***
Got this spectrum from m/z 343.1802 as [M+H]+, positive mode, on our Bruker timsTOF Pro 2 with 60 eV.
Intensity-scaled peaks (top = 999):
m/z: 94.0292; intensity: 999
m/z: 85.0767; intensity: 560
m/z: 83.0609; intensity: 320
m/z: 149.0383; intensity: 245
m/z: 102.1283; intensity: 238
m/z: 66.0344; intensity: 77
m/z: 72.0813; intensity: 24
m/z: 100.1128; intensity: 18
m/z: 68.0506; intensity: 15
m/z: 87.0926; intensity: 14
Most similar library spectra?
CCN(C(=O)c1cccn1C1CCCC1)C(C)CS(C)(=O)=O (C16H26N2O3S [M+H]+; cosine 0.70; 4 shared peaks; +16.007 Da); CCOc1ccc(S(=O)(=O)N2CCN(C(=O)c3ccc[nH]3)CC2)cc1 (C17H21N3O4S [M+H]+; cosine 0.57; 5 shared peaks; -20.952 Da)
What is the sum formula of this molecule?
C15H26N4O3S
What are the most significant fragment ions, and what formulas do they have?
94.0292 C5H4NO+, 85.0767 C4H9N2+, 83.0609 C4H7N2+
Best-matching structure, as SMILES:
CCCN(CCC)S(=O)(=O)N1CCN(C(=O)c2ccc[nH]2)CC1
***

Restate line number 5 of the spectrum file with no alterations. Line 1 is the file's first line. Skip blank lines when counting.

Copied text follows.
m/z: 83.0609; intensity: 320